I have been playing with glusterfs recently.

What I want to try is to run mysqld on top of the glusterfs in a similar way as it is possible to run MySQL on top of DRBD.

I am familiar with MySQL replication and the advantages of using that instead of this approach and I am also aware of MongoDB and other NoSQL solutions.

However, it would be an easy solution to a few specific projects I have coming up if I could leave MySQL as it is and replicate the underlying file system.

Is this possible and if it is where can I find out how?

5 Answers 5


Due to a reasonably long delay with no answers, I have found out by trial and error.

The answer is : Yes, I can run mysqld on top of glusterfs.

I set this up on Ubuntu and briefly here are the steps:

The real problem comes in how MySQL handles locks.

However you can pass all of this off to glusterfs to handle so that many mysqld processes (running on separate nodes) can access the same database files on /mnt/glusterfs. You need to read this carefully.

  • 2
    What kind of performance issues are you seeing? Jun 18, 2014 at 3:17
  • 6
    This is very interesting indeed! However, for the record, I'd strongly advise against using this in any situation where your data is important. Just because it seems to work doesn't mean it's safe. You might just be lucky and not have run into race conditions yet that could cause data loss.
    – jlh
    Apr 13, 2016 at 7:26
  • 2
    you're going to use 1 server at a time, right? I'm pretty confident it won't work from multiple servers. you're going to lose you're data Feb 2, 2018 at 17:28
  • Depends of your DB usage, it worked fine for me until one table went over 3GB, then the indexes started to be corrupted. I'm now looking for an alternative.
    – zzarbi
    May 12, 2023 at 6:29

In theory you can. In practice and especially regarding the performance, Gluster manual suggests that it is not intended to be used for replicating DB files or other fine-grain I/O systems.

See the Gluster official overview here:


Is Gluster going to work for me and what I need it to do?

... On the other hand, adding enough Gluster servers into the mix, some people have seen better performance with us than other solutions due to the scale out nature of the technology - Gluster does not support so called “structured data”, meaning live, SQL databases. Of course, using Gluster to backup and restore the database would be fine - Gluster is traditionally better when using file sizes at of least 16KB (with a sweet spot around 128KB or so).

Once more, if you want to have MySQL replication I suggest:

  1. Use traditional MySQL Master/Slave replication https://dev.mysql.com/doc/refman/5.7/en/replication.html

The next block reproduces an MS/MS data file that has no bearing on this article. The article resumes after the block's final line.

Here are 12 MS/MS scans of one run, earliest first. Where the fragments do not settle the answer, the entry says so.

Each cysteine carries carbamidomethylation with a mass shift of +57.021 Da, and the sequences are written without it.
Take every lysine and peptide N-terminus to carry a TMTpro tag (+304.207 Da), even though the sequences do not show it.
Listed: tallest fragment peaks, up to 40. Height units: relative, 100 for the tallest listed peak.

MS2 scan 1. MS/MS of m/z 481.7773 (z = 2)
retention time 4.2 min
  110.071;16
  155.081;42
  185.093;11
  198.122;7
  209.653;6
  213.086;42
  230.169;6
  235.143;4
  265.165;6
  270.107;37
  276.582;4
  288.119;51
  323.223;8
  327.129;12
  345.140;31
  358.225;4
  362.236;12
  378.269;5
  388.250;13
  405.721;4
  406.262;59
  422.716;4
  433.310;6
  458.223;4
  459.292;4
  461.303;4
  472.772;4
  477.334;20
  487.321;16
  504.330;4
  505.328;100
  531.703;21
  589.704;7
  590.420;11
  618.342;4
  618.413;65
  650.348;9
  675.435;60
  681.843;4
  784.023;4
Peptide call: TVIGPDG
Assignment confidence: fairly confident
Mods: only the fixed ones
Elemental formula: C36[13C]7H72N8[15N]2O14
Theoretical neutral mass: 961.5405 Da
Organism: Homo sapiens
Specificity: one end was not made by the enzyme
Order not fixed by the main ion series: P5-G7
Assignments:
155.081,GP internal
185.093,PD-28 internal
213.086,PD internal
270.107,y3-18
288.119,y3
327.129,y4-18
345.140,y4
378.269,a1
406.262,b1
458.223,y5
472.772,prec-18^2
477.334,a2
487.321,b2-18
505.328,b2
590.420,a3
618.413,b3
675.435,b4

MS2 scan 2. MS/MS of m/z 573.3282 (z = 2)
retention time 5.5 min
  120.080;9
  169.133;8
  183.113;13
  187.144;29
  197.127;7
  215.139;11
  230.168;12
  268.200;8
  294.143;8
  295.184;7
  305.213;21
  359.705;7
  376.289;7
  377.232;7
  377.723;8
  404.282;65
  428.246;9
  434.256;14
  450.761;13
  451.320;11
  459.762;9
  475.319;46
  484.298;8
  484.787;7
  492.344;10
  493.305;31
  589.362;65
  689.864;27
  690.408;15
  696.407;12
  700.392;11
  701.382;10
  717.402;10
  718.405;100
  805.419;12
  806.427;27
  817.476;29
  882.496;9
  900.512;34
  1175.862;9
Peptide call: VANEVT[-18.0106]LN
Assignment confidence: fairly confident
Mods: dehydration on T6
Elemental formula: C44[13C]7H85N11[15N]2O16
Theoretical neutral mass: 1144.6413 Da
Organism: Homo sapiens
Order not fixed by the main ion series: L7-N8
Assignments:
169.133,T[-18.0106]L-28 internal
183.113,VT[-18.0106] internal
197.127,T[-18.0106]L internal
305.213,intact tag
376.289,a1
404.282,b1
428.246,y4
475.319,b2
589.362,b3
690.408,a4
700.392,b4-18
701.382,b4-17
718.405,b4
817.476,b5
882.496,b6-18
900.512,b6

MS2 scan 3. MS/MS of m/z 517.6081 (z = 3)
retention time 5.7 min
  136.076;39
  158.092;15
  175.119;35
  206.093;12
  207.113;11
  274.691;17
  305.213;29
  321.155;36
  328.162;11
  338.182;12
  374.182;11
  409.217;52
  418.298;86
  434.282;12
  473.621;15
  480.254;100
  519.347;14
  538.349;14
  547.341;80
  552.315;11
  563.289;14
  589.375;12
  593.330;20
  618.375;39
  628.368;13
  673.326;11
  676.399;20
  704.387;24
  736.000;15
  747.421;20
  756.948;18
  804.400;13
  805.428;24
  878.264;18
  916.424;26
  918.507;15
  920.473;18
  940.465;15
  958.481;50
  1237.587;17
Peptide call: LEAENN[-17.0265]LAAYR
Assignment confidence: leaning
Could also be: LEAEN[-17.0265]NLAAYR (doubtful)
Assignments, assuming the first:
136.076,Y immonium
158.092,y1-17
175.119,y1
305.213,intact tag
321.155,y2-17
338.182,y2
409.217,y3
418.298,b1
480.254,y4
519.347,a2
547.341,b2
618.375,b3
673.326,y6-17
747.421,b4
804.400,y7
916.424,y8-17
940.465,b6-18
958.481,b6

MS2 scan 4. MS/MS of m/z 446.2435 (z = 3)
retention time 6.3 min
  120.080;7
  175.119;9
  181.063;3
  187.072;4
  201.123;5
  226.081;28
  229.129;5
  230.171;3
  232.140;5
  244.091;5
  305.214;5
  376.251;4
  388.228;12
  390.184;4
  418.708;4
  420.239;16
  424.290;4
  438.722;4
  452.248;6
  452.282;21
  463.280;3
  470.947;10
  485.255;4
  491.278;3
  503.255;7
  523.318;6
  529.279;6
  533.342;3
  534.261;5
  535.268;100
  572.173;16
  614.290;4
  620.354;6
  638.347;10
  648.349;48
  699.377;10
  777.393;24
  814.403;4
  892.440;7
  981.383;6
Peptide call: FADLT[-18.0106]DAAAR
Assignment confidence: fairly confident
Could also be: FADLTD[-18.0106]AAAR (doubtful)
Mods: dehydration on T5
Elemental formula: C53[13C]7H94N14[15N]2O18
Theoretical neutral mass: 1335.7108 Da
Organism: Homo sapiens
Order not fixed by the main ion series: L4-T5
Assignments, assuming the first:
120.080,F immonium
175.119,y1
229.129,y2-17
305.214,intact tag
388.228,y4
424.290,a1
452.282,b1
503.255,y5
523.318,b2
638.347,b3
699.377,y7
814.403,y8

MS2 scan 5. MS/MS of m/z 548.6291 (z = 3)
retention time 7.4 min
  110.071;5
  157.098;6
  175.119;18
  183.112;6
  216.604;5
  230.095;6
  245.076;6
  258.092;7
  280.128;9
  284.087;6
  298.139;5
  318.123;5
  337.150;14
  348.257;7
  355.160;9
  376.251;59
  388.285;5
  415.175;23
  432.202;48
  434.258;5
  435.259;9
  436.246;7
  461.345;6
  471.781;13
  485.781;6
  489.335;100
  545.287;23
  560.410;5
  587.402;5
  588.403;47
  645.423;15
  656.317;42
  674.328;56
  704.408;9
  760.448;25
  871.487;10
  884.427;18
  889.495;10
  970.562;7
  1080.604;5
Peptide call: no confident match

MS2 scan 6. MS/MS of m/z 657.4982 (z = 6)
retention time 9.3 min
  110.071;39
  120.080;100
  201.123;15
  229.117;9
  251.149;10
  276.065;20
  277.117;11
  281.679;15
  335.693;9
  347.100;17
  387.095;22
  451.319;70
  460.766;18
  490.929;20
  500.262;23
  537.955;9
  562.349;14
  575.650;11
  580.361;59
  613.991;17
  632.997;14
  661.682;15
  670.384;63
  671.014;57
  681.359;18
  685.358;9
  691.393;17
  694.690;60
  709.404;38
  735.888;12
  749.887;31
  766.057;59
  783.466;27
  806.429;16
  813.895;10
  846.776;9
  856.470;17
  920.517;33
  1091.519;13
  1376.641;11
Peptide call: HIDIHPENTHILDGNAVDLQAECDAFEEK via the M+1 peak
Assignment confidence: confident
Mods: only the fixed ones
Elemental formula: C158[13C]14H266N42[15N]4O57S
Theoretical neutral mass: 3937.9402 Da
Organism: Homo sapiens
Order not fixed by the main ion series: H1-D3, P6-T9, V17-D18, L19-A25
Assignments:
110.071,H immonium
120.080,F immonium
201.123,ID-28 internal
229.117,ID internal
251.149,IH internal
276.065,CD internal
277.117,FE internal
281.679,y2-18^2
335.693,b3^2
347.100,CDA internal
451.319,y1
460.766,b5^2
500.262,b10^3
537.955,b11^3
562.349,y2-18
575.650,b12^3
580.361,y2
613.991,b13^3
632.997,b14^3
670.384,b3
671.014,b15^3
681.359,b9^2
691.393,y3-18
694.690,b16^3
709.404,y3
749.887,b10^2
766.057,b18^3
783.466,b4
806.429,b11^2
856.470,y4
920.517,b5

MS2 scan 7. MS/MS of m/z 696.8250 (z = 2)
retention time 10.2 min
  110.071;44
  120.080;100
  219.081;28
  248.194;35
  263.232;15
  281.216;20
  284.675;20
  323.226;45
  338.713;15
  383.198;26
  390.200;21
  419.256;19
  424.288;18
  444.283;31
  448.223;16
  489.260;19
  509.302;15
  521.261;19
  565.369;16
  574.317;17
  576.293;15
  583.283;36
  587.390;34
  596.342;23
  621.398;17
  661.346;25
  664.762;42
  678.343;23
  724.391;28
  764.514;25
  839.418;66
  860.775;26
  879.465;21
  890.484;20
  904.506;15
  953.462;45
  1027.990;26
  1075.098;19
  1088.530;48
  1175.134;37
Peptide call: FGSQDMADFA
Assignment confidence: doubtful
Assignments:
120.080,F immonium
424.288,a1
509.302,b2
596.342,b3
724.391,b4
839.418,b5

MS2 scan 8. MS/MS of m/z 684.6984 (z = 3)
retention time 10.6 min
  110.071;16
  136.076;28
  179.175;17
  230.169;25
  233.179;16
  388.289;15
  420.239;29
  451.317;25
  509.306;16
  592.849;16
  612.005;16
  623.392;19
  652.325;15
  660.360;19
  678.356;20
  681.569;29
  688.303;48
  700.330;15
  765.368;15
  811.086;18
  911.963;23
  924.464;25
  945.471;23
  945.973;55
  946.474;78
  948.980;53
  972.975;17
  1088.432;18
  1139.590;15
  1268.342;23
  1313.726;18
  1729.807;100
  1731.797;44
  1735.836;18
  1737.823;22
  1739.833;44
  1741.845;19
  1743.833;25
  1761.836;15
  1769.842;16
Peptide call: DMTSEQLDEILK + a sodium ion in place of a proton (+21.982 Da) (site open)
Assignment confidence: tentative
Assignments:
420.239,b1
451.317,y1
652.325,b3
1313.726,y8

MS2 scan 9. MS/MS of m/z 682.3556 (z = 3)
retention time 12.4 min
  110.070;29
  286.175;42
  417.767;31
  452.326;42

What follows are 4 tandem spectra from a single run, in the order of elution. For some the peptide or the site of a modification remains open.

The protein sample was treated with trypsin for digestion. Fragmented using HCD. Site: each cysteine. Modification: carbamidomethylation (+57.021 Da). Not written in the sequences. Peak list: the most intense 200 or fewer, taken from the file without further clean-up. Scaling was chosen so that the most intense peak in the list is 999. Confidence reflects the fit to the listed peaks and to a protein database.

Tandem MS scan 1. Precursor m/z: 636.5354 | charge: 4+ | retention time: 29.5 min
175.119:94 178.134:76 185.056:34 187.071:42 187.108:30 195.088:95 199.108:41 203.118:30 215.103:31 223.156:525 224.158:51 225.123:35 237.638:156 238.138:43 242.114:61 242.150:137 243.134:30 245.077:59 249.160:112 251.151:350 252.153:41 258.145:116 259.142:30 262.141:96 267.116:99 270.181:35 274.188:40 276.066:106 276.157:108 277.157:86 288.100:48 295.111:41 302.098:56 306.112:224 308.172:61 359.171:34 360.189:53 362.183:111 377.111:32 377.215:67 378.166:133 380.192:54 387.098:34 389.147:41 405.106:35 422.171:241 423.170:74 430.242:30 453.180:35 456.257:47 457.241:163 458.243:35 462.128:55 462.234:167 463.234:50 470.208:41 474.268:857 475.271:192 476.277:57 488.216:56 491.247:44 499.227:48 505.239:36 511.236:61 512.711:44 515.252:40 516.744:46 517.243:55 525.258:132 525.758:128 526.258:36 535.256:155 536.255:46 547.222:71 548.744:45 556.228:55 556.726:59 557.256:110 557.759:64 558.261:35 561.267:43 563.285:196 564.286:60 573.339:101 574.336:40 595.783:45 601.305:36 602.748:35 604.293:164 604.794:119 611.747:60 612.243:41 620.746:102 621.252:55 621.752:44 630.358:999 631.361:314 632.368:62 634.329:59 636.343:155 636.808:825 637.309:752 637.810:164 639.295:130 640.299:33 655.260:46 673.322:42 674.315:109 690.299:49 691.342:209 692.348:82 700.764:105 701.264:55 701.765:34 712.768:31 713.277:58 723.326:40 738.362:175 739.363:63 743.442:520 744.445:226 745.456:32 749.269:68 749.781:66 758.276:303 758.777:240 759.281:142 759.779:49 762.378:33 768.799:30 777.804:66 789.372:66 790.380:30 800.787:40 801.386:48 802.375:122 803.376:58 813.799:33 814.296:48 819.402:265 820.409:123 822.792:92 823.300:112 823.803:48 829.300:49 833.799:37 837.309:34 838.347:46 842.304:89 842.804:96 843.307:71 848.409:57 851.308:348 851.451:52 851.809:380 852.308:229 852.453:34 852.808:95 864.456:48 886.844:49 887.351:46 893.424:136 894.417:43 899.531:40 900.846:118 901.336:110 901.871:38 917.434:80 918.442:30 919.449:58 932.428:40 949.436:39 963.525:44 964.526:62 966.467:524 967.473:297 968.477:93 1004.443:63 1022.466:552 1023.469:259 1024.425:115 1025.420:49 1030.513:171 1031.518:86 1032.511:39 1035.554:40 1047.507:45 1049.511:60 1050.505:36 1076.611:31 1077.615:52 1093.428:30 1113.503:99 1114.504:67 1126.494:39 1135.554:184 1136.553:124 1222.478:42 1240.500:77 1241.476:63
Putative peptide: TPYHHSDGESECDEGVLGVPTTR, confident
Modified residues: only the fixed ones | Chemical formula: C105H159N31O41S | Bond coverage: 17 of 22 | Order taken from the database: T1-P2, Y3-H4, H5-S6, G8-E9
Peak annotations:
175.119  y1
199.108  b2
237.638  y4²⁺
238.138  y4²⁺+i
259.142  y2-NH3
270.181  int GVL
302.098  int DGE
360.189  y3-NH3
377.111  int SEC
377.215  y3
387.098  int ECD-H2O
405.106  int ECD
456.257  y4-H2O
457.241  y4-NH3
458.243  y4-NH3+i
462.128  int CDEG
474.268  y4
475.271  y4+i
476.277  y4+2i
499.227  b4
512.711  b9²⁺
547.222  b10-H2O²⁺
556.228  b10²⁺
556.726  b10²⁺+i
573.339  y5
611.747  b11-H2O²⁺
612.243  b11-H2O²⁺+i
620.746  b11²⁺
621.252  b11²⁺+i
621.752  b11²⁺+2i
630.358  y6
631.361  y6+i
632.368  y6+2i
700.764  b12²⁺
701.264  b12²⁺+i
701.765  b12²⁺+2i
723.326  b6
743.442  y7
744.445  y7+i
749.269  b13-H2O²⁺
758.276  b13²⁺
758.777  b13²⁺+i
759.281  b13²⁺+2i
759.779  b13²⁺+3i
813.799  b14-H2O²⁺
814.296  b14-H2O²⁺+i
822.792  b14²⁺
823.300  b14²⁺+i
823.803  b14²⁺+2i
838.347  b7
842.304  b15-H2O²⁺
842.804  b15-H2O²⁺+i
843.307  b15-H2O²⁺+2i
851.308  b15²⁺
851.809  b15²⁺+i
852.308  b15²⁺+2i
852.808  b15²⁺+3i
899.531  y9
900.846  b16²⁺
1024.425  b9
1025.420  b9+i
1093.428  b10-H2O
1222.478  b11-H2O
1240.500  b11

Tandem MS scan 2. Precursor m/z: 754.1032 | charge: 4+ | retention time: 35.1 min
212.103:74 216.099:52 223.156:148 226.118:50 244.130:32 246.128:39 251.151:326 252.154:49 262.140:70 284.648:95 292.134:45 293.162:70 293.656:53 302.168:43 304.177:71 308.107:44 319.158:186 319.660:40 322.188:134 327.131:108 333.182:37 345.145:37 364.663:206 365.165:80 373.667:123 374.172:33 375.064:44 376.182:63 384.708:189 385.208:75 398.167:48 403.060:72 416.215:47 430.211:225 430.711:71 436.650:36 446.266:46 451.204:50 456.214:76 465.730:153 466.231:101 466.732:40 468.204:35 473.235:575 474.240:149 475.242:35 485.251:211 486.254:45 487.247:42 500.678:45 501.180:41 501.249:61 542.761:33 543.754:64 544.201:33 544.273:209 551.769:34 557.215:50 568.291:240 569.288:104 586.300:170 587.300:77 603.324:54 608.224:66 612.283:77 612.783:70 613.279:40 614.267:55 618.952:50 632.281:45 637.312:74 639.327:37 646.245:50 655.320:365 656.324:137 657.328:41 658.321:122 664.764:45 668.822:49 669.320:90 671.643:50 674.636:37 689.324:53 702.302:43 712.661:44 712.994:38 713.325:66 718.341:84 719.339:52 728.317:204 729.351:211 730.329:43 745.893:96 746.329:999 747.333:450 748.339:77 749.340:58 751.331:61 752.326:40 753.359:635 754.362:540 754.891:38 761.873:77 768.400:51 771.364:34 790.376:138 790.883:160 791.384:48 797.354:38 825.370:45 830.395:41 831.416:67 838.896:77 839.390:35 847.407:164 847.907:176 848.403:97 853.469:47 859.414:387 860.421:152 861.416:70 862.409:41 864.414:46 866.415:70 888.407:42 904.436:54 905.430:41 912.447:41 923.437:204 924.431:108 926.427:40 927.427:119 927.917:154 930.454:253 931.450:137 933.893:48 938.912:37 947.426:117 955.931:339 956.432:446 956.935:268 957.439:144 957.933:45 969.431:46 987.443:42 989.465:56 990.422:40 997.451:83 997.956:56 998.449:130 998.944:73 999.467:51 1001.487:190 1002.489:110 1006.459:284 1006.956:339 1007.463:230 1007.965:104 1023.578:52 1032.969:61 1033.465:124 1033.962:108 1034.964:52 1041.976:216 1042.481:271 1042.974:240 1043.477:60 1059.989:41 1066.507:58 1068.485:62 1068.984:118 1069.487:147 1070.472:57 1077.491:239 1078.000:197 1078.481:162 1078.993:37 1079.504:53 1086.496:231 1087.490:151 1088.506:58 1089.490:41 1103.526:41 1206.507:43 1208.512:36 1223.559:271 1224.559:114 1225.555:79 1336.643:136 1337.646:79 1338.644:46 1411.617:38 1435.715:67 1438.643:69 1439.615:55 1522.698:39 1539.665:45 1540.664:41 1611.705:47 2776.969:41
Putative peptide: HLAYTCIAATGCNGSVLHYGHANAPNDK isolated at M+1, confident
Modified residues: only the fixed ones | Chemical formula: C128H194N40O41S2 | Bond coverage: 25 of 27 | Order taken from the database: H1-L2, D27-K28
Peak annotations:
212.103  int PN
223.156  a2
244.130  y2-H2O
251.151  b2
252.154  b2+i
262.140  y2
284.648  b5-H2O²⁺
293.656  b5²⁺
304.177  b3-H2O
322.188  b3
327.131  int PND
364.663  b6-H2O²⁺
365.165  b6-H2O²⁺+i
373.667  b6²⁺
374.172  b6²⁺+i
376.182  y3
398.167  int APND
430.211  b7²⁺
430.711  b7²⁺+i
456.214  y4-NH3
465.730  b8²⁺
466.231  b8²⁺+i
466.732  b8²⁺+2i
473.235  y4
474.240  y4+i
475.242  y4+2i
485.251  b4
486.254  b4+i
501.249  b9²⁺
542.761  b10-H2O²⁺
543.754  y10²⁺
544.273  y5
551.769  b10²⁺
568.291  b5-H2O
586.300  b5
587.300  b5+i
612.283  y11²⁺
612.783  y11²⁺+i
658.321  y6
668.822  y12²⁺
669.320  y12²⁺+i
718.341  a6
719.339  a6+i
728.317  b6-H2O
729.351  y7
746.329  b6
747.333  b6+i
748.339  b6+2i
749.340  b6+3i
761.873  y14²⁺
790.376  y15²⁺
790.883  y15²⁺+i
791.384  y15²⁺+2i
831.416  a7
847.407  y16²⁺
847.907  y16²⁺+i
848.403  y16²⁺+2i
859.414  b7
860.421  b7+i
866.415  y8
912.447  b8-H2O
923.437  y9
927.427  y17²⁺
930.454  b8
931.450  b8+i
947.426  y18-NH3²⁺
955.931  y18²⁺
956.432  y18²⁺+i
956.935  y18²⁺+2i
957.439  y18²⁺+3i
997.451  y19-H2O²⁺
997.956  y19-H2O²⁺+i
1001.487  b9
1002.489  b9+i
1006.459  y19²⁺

2. Use Codership Galera cluster that nowdays is implemented in all flavors of MySQL like Oracle MySQL or MariaDB


Attempted this on a K8 cluster. MySQL running inside of a container, GlusterFS installed directly on the node (non-containerized). MySQL container had an affinity set to always run on the same node as GFS, mounting volume using K8's native GFS volume driver.

Experienced random high latency for WordPress sites, even with NGINX FastCGI (PHP-FPM) caching enabled. Switched over to hostPath volume for MySQL container, latency problems went away.


I do not think that is possible. Richard, the link you provided is talking about MyIsam and they say that is not recommended anyway. I read somewhere (I do not remember where) that using innoDB files shared by several nodes will lead to data corruption.


I don't know why you want to access the same DB files from different MySQL server processes but if the reason is performance you should have a look at Galera.


Integrated in Maria DB and Percona XTRA DB Cluster

  • 1
    What about Master to Master replication on GlusterFS? Jun 20, 2014 at 5:08
  • -1 for Galera unless you're looking for read-scalability. Galera is unsuitable for large databases, or databases where write performance matters. I speak from experience, and the recommendations from a support contract with MariaDB. Aug 16, 2017 at 13:18
  • @RossPeoples to be honest the OP is unlikely doing this for write performance. Gluster is likely to add latency to every transaction. He is probably more likely looking for HA, possibly by using a Kubernete to ensure that there is a single dB instance running.
    – Aron
    Sep 18, 2018 at 5:12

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